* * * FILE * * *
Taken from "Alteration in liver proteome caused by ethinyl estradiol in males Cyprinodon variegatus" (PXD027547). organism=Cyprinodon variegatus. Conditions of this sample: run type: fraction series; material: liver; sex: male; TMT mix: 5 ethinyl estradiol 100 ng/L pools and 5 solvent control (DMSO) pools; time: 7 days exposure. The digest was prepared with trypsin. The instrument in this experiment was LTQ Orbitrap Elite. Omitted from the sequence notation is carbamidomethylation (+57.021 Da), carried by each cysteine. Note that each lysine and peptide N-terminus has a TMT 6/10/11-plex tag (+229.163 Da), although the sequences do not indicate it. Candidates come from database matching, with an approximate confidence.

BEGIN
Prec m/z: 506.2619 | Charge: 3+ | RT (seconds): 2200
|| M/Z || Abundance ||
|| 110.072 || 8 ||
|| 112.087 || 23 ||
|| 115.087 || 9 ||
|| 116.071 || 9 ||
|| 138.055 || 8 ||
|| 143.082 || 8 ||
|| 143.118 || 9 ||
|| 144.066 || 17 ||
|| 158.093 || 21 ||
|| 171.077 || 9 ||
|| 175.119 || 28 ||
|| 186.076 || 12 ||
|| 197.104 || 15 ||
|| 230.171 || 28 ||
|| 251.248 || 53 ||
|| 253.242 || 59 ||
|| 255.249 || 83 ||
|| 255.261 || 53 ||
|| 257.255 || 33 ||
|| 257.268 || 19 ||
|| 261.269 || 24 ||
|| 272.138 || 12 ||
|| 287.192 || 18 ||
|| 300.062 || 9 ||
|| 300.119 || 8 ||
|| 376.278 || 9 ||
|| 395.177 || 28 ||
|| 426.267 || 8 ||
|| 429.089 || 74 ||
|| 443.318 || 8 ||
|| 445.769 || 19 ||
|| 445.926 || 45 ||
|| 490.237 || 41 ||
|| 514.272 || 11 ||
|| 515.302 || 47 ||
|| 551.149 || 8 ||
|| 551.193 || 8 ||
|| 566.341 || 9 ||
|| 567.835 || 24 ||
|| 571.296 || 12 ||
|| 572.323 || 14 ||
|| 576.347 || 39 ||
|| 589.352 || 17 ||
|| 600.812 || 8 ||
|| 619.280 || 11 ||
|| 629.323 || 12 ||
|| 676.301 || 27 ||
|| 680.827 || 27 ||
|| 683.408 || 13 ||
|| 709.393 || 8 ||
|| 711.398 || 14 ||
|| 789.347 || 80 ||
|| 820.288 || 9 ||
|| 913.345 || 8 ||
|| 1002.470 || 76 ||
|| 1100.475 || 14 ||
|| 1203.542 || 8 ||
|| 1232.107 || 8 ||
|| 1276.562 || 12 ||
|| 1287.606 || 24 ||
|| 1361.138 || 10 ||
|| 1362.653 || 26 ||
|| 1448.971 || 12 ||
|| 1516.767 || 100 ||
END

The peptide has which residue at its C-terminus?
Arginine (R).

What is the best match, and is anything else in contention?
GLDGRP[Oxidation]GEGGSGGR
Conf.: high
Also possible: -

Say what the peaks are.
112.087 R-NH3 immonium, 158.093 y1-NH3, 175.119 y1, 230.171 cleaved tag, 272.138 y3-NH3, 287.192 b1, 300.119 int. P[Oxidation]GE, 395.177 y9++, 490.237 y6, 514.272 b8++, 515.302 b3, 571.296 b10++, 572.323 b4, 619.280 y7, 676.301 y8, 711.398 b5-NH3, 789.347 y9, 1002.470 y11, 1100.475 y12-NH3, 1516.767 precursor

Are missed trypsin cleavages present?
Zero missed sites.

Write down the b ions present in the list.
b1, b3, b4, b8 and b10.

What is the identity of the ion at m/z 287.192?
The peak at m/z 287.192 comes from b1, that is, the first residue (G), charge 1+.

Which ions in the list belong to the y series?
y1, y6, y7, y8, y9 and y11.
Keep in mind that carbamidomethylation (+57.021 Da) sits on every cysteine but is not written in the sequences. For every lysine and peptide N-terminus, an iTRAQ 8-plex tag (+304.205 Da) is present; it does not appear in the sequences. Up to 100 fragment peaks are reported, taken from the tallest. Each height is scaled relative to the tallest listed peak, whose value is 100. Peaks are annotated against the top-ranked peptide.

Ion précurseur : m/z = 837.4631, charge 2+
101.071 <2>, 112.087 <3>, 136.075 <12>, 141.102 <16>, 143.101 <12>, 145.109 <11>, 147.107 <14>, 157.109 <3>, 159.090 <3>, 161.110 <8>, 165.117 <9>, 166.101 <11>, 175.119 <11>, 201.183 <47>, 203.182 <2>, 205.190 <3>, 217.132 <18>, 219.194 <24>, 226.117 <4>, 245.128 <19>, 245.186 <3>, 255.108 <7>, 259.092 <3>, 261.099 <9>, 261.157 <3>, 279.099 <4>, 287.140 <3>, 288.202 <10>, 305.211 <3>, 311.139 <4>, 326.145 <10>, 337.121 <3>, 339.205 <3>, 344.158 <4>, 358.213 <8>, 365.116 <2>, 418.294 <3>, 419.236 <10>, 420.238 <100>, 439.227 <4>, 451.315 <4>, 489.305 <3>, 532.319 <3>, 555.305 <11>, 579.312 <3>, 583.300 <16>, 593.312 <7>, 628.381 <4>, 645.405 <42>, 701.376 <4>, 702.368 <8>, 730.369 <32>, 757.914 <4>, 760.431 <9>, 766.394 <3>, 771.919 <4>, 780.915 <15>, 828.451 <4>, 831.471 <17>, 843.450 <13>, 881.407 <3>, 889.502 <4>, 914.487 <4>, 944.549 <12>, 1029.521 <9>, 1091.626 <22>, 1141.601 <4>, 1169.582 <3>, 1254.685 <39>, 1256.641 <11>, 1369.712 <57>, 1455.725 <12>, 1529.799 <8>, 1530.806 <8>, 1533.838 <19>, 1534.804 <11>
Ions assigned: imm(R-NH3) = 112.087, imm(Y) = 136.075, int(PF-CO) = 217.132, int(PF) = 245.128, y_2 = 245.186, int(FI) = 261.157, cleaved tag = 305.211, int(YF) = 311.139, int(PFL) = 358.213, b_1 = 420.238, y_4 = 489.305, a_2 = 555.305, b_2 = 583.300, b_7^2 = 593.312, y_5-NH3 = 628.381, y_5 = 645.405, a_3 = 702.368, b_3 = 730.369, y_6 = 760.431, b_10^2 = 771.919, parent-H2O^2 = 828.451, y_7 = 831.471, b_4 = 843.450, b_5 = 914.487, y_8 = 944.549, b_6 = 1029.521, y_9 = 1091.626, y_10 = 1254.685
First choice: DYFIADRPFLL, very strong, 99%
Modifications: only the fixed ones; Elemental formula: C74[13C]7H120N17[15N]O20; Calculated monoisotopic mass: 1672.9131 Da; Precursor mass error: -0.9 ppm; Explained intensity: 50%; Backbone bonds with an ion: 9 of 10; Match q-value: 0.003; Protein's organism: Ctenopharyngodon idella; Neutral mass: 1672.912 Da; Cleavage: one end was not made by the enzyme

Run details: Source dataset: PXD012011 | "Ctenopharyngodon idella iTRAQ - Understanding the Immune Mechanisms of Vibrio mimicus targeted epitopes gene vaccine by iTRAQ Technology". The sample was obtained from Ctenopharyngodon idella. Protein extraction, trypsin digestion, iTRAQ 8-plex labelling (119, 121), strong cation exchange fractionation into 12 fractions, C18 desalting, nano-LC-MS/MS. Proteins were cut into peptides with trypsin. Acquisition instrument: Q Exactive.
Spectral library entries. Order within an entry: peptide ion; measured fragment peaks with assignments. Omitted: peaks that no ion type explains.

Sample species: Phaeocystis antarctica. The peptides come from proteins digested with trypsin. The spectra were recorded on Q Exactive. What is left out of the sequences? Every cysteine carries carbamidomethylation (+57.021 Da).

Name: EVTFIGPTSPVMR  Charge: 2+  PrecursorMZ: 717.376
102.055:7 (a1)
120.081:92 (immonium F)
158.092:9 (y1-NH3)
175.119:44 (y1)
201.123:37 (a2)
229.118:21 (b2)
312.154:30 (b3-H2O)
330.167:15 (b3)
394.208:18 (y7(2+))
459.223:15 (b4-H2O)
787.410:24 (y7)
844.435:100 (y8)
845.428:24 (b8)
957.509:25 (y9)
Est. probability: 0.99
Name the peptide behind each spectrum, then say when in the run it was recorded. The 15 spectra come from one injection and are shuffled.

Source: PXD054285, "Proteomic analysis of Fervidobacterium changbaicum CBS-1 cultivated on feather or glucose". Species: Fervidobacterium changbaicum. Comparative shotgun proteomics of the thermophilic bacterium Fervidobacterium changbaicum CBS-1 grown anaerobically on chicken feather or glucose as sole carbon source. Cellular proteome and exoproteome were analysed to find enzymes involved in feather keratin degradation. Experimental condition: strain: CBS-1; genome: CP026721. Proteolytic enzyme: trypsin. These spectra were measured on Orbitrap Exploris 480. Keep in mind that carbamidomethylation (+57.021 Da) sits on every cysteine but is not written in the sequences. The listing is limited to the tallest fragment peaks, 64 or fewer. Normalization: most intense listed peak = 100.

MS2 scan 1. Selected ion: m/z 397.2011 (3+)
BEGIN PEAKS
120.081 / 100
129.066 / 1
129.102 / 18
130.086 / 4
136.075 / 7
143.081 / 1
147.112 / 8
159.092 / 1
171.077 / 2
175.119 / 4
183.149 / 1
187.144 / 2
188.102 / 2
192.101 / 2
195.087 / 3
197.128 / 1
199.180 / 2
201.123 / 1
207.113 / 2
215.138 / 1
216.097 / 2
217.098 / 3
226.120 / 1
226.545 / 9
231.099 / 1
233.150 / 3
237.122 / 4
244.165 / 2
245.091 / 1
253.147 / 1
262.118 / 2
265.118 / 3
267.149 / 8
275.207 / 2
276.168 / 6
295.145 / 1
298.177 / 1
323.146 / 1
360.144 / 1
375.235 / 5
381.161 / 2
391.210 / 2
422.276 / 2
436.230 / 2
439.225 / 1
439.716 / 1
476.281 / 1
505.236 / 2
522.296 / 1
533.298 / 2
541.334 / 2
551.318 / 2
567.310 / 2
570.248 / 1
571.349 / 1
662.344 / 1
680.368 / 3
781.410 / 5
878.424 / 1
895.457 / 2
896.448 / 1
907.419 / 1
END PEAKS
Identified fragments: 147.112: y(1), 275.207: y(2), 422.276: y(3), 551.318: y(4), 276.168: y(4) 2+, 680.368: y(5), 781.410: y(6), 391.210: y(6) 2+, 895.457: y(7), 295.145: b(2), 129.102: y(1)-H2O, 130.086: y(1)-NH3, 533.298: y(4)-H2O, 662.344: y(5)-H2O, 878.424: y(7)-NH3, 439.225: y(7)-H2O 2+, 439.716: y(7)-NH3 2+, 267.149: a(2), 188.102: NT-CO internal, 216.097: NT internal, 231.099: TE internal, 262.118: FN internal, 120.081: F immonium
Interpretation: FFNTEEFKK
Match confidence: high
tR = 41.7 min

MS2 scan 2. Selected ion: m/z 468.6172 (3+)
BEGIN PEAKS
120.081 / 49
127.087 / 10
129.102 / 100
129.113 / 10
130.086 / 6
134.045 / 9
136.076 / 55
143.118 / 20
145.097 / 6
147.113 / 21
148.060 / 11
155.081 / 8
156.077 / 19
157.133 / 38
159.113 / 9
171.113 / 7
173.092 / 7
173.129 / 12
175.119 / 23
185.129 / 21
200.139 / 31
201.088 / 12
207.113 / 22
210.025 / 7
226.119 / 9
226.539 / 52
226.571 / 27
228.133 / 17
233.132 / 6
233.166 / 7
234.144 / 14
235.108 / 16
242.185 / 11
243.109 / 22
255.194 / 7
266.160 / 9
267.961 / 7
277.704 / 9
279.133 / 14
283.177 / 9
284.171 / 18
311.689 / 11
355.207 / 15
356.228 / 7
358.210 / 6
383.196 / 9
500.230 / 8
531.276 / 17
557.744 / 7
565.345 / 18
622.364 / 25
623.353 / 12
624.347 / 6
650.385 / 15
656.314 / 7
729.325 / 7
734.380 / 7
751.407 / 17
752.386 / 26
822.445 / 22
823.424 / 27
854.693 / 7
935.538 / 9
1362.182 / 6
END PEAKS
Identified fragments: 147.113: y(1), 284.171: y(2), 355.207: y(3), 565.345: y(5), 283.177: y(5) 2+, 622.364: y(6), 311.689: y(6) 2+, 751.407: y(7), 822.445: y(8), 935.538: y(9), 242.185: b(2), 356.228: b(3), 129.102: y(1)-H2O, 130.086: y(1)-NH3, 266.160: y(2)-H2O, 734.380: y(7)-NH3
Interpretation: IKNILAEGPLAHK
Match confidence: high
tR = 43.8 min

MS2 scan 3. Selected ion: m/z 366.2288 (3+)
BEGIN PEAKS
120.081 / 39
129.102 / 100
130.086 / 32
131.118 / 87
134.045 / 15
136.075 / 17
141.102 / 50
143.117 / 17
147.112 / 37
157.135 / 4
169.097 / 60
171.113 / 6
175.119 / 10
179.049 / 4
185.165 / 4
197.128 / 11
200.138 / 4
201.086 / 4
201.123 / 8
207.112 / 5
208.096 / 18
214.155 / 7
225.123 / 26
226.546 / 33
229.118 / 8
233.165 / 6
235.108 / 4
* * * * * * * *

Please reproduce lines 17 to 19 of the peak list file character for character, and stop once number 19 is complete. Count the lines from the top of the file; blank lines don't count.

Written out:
|| 197.104 || 15 ||
|| 230.171 || 28 ||
|| 251.248 || 53 ||